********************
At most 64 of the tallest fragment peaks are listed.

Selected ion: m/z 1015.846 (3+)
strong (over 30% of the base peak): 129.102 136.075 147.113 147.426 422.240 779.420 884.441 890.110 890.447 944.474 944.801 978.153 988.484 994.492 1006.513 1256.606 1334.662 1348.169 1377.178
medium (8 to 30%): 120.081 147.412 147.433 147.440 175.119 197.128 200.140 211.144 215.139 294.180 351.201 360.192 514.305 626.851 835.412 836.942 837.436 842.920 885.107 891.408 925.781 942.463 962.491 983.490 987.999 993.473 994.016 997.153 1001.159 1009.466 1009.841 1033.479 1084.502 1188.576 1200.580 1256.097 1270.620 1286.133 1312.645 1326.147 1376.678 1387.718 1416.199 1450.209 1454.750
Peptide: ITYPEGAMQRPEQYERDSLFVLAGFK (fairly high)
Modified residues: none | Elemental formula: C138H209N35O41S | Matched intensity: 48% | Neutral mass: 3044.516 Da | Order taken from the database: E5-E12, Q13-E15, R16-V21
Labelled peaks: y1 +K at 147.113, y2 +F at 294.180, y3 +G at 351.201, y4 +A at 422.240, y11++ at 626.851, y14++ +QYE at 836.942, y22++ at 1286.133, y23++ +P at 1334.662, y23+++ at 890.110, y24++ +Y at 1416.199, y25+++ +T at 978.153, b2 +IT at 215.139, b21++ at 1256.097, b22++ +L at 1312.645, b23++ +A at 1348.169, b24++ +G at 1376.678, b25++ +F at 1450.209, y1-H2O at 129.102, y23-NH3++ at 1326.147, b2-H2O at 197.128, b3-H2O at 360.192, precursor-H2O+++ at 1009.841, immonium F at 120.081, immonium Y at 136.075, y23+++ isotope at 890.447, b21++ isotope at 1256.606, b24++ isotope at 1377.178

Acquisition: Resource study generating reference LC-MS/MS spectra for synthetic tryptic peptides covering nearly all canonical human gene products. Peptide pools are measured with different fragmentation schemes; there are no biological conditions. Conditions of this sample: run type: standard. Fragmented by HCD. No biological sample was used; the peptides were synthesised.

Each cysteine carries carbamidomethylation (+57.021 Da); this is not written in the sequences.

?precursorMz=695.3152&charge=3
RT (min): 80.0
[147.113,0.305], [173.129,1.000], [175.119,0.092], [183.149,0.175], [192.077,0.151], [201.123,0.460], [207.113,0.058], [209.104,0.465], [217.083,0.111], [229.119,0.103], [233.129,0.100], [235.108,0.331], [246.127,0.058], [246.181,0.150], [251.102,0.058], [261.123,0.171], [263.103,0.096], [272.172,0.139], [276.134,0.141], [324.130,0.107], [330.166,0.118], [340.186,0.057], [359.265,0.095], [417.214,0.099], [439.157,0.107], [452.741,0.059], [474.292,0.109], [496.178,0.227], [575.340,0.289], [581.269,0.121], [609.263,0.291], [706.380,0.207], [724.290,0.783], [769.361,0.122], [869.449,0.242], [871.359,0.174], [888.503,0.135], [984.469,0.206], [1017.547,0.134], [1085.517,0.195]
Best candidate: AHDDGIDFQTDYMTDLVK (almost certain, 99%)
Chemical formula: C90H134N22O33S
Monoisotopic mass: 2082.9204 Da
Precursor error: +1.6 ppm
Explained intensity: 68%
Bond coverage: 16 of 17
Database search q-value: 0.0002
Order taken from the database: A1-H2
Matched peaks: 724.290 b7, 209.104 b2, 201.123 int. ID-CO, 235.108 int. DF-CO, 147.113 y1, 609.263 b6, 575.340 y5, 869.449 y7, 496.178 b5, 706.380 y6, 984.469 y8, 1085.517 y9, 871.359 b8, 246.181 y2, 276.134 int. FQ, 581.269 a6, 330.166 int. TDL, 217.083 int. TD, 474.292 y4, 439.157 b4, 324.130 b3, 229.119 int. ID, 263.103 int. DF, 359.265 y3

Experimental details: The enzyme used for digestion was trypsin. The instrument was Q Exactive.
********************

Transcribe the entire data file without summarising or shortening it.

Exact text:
At most 64 of the tallest fragment peaks are listed.

Selected ion: m/z 1015.846 (3+)
strong (over 30% of the base peak): 129.102 136.075 147.113 147.426 422.240 779.420 884.441 890.110 890.447 944.474 944.801 978.153 988.484 994.492 1006.513 1256.606 1334.662 1348.169 1377.178
medium (8 to 30%): 120.081 147.412 147.433 147.440 175.119 197.128 200.140 211.144 215.139 294.180 351.201 360.192 514.305 626.851 835.412 836.942 837.436 842.920 885.107 891.408 925.781 942.463 962.491 983.490 987.999 993.473 994.016 997.153 1001.159 1009.466 1009.841 1033.479 1084.502 1188.576 1200.580 1256.097 1270.620 1286.133 1312.645 1326.147 1376.678 1387.718 1416.199 1450.209 1454.750
Peptide: ITYPEGAMQRPEQYERDSLFVLAGFK (fairly high)
Modified residues: none | Elemental formula: C138H209N35O41S | Matched intensity: 48% | Neutral mass: 3044.516 Da | Order taken from the database: E5-E12, Q13-E15, R16-V21
Labelled peaks: y1 +K at 147.113, y2 +F at 294.180, y3 +G at 351.201, y4 +A at 422.240, y11++ at 626.851, y14++ +QYE at 836.942, y22++ at 1286.133, y23++ +P at 1334.662, y23+++ at 890.110, y24++ +Y at 1416.199, y25+++ +T at 978.153, b2 +IT at 215.139, b21++ at 1256.097, b22++ +L at 1312.645, b23++ +A at 1348.169, b24++ +G at 1376.678, b25++ +F at 1450.209, y1-H2O at 129.102, y23-NH3++ at 1326.147, b2-H2O at 197.128, b3-H2O at 360.192, precursor-H2O+++ at 1009.841, immonium F at 120.081, immonium Y at 136.075, y23+++ isotope at 890.447, b21++ isotope at 1256.606, b24++ isotope at 1377.178

Acquisition: Resource study generating reference LC-MS/MS spectra for synthetic tryptic peptides covering nearly all canonical human gene products. Peptide pools are measured with different fragmentation schemes; there are no biological conditions. Conditions of this sample: run type: standard. Fragmented by HCD. No biological sample was used; the peptides were synthesised.

Each cysteine carries carbamidomethylation (+57.021 Da); this is not written in the sequences.

?precursorMz=695.3152&charge=3
RT (min): 80.0
[147.113,0.305], [173.129,1.000], [175.119,0.092], [183.149,0.175], [192.077,0.151], [201.123,0.460], [207.113,0.058], [209.104,0.465], [217.083,0.111], [229.119,0.103], [233.129,0.100], [235.108,0.331], [246.127,0.058], [246.181,0.150], [251.102,0.058], [261.123,0.171], [263.103,0.096], [272.172,0.139], [276.134,0.141], [324.130,0.107], [330.166,0.118], [340.186,0.057], [359.265,0.095], [417.214,0.099], [439.157,0.107], [452.741,0.059], [474.292,0.109], [496.178,0.227], [575.340,0.289], [581.269,0.121], [609.263,0.291], [706.380,0.207], [724.290,0.783], [769.361,0.122], [869.449,0.242], [871.359,0.174], [888.503,0.135], [984.469,0.206], [1017.547,0.134], [1085.517,0.195]
Best candidate: AHDDGIDFQTDYMTDLVK (almost certain, 99%)
Chemical formula: C90H134N22O33S
Monoisotopic mass: 2082.9204 Da
Precursor error: +1.6 ppm
Explained intensity: 68%
Bond coverage: 16 of 17
Database search q-value: 0.0002
Order taken from the database: A1-H2
Matched peaks: 724.290 b7, 209.104 b2, 201.123 int. ID-CO, 235.108 int. DF-CO, 147.113 y1, 609.263 b6, 575.340 y5, 869.449 y7, 496.178 b5, 706.380 y6, 984.469 y8, 1085.517 y9, 871.359 b8, 246.181 y2, 276.134 int. FQ, 581.269 a6, 330.166 int. TDL, 217.083 int. TD, 474.292 y4, 439.157 b4, 324.130 b3, 229.119 int. ID, 263.103 int. DF, 359.265 y3

Experimental details: The enzyme used for digestion was trypsin. The instrument was Q Exactive.